Democrat Bernie Sanders is expected to endorse former rival Hillary Clinton’s campaign for the first time on Tuesday. After losing the Democratic presidential nomination to Clinton over a month ago, Sanders will join her at a rally in Portsmouth, New Hampshire, where he won by 22 percentage points in the Democratic primary.
The rally was organized to end their bitter rivalry and to solidify Clinton’s support from the Democratic Party. It is held about two weeks before Clinton is set to become the party’s official presidential candidate at the opening of the Democratic National Convention in Philadelphia.
Clinton’s camp pressed Sanders for an endorsement for weeks in private negotiations with Sanders’ officials. Viewing an endorsement as leverage in discussions over Democratic Party policies, Sanders successfully convinced Clinton last week to include many of his liberal policies in her platform. This includes expanded healthcare coverage, implementing a $15 minimum wage, greater banking regulation, a tax on carbon emissions and free in-state college tuition for all families earning less than $125,000 per annum (or 80% of American families).
“We have made enormous strides,” boasted Sanders to reporters in a statement made two days before his anticipated endorsement. “Thanks to the millions of people across the country who got involved in the political process — many for the first time — we now have the most progressive platform in the history of the Democratic Party.”
However, Sanders was unsuccessful in pushing all of policy positions on the party, as he lost the fight against the Trans-Pacific Partnership. Both Clinton and Sanders oppose the new free-trade deal in its existing form, but Sanders did not want it to even appear for a vote.
Clinton’s campaign hopes Sanders’ endorsement will rally the support of young liberals who saw Sanders as the anti-establishment candidate and whom he consistently won over with margins as high six-to-one in the primary. Recent Reuters/Ipsos polls show that approximately only 40 percent of Sanders’ supporters presently say they will support Clinton.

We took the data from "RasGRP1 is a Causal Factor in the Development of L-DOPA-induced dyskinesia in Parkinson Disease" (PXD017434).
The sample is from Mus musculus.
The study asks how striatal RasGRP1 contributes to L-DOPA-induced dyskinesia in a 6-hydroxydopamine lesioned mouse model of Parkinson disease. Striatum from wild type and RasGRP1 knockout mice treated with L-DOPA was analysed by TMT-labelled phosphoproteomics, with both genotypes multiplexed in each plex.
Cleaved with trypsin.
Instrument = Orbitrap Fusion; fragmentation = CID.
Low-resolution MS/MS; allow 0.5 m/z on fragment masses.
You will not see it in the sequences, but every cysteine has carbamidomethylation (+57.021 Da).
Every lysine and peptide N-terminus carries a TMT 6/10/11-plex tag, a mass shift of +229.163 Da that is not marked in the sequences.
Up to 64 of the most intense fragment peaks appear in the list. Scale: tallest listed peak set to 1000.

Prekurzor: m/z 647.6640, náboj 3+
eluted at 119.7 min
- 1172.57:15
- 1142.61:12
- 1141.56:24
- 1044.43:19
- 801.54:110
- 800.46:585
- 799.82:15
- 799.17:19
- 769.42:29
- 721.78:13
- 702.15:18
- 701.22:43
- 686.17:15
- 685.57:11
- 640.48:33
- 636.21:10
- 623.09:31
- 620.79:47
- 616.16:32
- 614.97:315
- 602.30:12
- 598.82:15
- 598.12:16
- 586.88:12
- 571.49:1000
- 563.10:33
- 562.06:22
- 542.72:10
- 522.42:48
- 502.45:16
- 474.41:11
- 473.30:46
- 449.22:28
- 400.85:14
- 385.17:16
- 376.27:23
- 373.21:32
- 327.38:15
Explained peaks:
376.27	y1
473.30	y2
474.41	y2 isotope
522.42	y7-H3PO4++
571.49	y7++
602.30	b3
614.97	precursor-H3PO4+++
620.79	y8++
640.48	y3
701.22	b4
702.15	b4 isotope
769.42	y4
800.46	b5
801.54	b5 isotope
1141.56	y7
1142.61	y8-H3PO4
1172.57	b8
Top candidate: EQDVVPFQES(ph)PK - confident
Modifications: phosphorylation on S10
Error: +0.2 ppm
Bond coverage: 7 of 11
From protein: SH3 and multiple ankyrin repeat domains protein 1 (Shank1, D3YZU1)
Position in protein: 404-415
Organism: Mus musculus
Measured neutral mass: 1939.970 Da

President Barack Obama and Senator Elizabeth Warren of Massachusetts, a favorite of the party’s liberal wing, have already announced their support of Clinton. President Obama and Senator Warren have already made a joint appearance with Clinton on her campaign trail.
The Communications Workers of America labor union and the Congressional Progressive Caucus PAC, two prominent liberal organizations that previously supported Sanders, shifted their allegiances to Clinton on Monday.
The Congressional Progressive Caucus PAC is led by two of Sanders’ biggest backers in Congress: Raul Grijalva of Arizona, who already had endorsed Clinton, and Keith Ellison of Minnesota.
“With the Democratic Party on track to ratify the most progressive platform in recent history, and Clinton continuing to campaign on progressive ideas, Sanders supporters can feel good that they helped to transform the future of the Democratic Party and America,” stated Kait Sweeney, a former campaign staffer for Sanders and a spokeswoman for the liberal Progressive Change Campaign Committee.
New Hampshire, where Sanders defeated Clinton in the Democratic primary, is also where Clinton and Obama held their first joint rally in 2008 after Obama won the primary race.
Ongoing negotiations between the Sanders and Clinton campaign are still trying to decide precisely how much he will campaign for Clinton and what role he will play, but Sanders has stated, “I’m going to do everything I can to defeat Donald Trump.”